They were the first African American military aviators in the U.S. Armed Forces.
Sadly, no black military man received the Medal of Honor for heroism in World War II. In 1993, the U.S. Army commissioned a study and recommended that several African American recipients of the Distinguished Service Cross be upgraded to the Medal of Honor.
On January 13, 1997, President Clinton presented the Medal of Honor to seven African American World War II veterans – six of whom were deceased.
The only still living was World War II hero and Army veteran Vernon Baker, who passed away in 2010.
Couples who had postponed marriage and parenthood because of a poor economy began marrying at record rates.
The U.S. birthrate shot up in 1941, paused temporarily in 1944 –1945 when 12 million men were still mobilized, and then soared as husbands returned, reaching a peak in the late 1950s.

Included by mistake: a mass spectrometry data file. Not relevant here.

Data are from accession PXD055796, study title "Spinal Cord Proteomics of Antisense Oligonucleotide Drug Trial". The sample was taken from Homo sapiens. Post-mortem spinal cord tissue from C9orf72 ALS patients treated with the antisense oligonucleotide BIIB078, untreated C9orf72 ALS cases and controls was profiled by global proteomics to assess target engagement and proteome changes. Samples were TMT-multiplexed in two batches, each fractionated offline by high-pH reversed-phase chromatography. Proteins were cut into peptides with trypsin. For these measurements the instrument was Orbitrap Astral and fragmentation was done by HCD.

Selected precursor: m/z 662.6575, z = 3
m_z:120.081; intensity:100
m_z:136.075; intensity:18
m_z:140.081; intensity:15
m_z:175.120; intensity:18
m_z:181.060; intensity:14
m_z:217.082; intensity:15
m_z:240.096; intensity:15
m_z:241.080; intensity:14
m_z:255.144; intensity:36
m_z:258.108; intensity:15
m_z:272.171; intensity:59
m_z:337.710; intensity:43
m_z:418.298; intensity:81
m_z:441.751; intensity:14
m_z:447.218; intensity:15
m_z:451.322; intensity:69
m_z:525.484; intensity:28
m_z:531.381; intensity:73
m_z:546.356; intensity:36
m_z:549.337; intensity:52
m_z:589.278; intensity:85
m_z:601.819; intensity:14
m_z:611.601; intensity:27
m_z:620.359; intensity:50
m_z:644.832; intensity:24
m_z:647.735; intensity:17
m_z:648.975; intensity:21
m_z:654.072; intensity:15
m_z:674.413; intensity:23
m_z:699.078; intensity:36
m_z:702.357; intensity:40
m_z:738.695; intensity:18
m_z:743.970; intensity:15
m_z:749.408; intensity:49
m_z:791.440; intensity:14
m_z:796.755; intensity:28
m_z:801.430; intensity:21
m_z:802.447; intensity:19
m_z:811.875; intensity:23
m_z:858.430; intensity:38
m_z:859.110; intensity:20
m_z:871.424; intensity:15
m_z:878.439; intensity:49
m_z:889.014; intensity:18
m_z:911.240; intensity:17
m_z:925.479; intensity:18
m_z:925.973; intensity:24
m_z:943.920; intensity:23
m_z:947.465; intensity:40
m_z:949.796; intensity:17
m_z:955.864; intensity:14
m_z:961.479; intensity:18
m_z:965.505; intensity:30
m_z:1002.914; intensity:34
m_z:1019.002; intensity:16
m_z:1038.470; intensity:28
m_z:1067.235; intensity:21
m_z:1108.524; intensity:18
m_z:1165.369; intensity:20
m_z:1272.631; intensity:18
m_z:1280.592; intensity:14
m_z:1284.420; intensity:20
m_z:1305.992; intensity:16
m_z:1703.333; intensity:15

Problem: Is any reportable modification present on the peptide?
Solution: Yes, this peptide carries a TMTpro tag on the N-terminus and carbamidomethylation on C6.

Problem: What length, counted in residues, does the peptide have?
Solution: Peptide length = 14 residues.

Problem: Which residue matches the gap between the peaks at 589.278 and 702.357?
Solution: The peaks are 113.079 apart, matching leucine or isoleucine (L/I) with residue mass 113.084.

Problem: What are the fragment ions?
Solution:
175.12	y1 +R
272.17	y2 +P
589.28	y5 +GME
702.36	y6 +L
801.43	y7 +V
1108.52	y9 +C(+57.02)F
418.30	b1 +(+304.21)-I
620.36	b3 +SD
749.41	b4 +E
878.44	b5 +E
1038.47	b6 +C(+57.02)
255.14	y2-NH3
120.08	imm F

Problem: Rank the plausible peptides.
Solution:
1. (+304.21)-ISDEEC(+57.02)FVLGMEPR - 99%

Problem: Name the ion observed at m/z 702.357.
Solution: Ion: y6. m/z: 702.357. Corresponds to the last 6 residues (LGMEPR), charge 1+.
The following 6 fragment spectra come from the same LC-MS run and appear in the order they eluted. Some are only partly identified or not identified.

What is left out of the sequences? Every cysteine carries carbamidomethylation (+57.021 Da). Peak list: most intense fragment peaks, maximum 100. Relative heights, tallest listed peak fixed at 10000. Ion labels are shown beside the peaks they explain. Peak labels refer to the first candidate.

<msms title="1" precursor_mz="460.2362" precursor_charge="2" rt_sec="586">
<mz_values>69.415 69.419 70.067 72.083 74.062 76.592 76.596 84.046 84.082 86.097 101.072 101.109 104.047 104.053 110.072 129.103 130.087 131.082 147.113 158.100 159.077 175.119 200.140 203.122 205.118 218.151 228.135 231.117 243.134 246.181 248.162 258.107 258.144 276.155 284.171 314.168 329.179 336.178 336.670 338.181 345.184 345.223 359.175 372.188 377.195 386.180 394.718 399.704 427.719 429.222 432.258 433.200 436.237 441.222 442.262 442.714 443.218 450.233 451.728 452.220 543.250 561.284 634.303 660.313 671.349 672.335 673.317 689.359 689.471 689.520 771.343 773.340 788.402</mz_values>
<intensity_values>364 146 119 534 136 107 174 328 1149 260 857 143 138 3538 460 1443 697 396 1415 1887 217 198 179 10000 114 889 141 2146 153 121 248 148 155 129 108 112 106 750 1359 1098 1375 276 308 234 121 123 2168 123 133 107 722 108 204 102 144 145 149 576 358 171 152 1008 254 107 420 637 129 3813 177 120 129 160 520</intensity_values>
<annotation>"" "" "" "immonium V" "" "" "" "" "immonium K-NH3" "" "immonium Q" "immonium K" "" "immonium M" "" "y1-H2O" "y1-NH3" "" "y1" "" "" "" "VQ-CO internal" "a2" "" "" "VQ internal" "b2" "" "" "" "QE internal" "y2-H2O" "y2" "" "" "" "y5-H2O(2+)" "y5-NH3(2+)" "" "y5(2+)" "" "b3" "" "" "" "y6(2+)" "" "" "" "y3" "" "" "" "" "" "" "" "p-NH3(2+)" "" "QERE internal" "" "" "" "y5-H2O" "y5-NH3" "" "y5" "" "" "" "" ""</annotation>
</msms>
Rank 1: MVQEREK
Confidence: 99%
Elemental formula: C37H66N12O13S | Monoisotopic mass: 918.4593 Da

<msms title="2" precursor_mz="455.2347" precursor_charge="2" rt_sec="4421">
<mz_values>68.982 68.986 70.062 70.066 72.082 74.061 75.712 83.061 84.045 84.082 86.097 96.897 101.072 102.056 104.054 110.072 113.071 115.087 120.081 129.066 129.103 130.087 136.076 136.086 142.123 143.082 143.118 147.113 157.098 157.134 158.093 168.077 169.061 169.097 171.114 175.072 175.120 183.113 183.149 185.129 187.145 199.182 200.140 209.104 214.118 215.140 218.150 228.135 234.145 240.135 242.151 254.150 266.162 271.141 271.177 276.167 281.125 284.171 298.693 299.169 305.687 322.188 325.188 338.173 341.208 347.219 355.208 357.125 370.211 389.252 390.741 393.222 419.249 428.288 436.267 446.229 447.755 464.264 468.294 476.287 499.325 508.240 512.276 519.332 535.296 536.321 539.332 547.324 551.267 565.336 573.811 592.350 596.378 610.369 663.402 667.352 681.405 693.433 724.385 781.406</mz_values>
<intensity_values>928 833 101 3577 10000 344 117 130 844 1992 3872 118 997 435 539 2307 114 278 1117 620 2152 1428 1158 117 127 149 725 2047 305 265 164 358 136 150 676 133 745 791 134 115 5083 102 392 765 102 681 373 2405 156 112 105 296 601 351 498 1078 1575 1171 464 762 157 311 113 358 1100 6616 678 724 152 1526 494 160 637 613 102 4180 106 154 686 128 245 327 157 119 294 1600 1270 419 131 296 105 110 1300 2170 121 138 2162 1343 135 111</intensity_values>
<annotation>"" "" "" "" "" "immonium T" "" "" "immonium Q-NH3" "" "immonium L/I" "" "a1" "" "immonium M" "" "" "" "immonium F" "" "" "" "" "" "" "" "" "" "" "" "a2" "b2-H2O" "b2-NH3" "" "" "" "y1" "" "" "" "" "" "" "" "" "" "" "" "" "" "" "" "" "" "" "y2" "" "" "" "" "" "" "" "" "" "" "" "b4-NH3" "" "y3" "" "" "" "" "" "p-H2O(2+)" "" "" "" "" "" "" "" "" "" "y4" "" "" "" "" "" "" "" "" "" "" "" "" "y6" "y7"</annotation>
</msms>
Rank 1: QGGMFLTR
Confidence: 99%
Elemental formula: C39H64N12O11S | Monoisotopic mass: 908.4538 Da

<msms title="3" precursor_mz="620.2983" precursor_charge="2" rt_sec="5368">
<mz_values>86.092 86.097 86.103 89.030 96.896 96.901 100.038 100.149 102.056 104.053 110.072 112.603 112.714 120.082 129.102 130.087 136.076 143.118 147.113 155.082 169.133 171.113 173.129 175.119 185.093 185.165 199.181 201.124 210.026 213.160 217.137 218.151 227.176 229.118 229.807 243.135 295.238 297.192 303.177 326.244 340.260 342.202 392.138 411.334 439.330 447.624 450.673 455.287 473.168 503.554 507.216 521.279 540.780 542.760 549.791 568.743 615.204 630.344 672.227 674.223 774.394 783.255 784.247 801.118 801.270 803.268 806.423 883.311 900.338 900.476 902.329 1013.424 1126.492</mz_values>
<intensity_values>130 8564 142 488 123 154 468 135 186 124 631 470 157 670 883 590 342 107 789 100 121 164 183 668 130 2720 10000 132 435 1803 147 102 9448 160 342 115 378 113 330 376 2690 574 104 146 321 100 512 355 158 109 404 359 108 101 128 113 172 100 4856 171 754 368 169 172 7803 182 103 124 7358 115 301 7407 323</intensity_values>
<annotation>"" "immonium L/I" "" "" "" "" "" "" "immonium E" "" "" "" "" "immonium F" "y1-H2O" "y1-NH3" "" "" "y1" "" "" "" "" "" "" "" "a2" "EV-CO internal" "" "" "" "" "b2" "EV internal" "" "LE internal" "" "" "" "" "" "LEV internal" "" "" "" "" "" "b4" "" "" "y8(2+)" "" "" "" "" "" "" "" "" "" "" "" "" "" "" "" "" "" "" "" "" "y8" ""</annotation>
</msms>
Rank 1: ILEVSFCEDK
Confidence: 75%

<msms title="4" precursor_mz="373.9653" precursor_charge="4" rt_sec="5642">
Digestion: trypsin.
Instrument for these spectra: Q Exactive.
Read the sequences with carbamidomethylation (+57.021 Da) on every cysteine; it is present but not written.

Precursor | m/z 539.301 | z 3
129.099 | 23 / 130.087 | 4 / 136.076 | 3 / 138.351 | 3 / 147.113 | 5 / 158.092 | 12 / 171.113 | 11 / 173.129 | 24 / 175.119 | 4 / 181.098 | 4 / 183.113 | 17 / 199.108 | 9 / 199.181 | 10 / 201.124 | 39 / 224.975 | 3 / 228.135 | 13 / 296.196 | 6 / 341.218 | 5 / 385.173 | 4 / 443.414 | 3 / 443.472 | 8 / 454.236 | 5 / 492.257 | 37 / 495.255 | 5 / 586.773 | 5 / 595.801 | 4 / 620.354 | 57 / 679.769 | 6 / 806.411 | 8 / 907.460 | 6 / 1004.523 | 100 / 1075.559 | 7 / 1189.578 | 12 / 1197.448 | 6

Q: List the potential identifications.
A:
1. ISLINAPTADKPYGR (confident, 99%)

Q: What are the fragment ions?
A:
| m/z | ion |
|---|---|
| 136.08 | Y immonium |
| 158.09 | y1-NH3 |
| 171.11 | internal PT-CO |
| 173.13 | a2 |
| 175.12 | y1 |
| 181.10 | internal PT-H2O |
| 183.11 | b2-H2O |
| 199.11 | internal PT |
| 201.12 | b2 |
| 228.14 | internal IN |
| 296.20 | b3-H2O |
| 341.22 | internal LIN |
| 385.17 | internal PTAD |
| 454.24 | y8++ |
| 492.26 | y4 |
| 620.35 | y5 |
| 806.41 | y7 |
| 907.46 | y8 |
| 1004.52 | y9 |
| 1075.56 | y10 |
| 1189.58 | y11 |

Housing shortages, especially around high-employment industrial facilities, forced millions to live in either makeshift prefabs or with their parents.
Housing construction during the Depression was the cause, and housing shortages grew steadily worse until a massive boom in home construction occurred in 1948.
Finally, as returning servicemen were demobilized, the Servicemen’s Readjustment Act – the so-called GI Bill – signed by President Roosevelt in 1944, helped ease them back into civilian life with loan guarantees for home and business purchases, as well as tuition and living expenses to return to college or vocational programs.